The Vegan Society defines being vegan as a “way of living which seeks to exclude, as far as is possible and practicable, all forms of exploitation of, and cruelty to, animals for food, clothing or any other purpose.” The most common form of veganism is through diet, which is a plant-based one that avoids all animal products and by-products, including dairy, eggs, and honey. This can also be extended to lifestyle purchases, including clothing, accessories, beauty, and healthcare products. 

For many people, although injectable wrinkle reducers are not designated by the FDA as “vegan,” they still use wrinkle reducers because they contain some vegan ingredients: botulinum toxin (a form of bacteria), salt and/or sucrose, and distilled water.

“When the company grows the botulinum bacteria that makes the toxin, they do grow it in a growth medium that contains casein, which is a milk protein,” says Dr. Papri Sarkar, a board-certified dermatologist at Brookline Dermatology in Massachusetts. “But the toxin is extracted and then purified many times before [being packaged].”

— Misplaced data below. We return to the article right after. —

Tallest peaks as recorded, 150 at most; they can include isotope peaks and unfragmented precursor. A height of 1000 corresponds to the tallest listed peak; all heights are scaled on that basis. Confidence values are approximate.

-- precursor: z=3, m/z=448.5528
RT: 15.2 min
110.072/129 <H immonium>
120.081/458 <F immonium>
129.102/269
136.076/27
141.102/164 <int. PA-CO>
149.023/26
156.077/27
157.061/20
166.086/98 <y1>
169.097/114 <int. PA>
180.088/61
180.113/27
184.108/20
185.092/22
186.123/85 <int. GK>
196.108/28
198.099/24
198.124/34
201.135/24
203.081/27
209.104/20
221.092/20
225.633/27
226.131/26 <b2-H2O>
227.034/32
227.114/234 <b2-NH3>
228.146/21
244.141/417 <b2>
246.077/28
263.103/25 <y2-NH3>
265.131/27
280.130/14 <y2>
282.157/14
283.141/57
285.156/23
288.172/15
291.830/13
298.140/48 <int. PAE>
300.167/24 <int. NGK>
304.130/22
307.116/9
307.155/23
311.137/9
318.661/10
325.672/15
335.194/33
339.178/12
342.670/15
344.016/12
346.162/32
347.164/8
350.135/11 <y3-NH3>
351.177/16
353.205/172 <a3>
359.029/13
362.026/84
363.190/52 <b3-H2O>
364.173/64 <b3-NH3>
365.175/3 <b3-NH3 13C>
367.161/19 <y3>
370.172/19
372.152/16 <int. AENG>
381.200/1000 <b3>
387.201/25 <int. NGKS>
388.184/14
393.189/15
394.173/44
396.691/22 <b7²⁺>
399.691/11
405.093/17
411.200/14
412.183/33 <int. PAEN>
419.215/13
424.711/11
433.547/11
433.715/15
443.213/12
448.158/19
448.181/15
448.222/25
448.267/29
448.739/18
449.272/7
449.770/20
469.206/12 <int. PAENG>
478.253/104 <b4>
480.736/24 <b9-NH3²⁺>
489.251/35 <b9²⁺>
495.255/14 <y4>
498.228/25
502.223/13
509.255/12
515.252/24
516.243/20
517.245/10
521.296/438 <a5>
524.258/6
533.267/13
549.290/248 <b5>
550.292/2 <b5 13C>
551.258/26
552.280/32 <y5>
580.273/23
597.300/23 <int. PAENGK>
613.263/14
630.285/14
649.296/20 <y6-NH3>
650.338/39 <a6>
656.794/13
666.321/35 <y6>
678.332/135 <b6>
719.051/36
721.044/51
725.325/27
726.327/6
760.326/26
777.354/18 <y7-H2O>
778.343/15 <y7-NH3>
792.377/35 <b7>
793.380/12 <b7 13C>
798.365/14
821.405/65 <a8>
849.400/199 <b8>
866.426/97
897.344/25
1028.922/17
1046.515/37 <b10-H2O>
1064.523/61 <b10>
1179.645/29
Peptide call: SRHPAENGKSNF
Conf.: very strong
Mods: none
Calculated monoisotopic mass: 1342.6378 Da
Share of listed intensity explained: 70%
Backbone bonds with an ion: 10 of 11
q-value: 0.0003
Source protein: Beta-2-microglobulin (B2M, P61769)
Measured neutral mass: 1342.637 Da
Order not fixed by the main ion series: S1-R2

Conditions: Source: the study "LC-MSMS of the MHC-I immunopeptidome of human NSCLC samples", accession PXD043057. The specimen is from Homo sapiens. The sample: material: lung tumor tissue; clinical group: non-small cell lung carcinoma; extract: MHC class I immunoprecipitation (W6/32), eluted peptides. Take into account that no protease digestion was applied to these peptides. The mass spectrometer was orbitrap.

If you’re a practicing vegan and consider the bacteria or casein to be non-vegan, then that may cause you to press pause on receiving the treatment. Another issue that may be close to your heart as a vegan is animal testing.

Why Vegans Choose to Get Injectable Wrinkle Reducers

Rosenstein isn’t alone in her decision to get wrinkle reducers as a practicing vegan. Dr. Sarkar, whose patient list includes a large number of vegans, says that many ultimately decide it’s a treatment they feel comfortable incorporating into their routine.

“Since there aren't animal products in the ingredient list, they are fine with it,” she divulges. I've never really gotten any pushback even if the bacteria are grown in casein-containing media.” She added, “Many of my vegan patients say they feel OK with wrinkle reducers.”

Dr. Todd A. Besnoff, a medical doctor at the Ultimate Image Cosmetic Medical Center in Clearwater, Florida, says that his clientele also consists of many vegans. One of those patients is Charli White*, who’s been receiving wrinkle reducer injections for the last five years.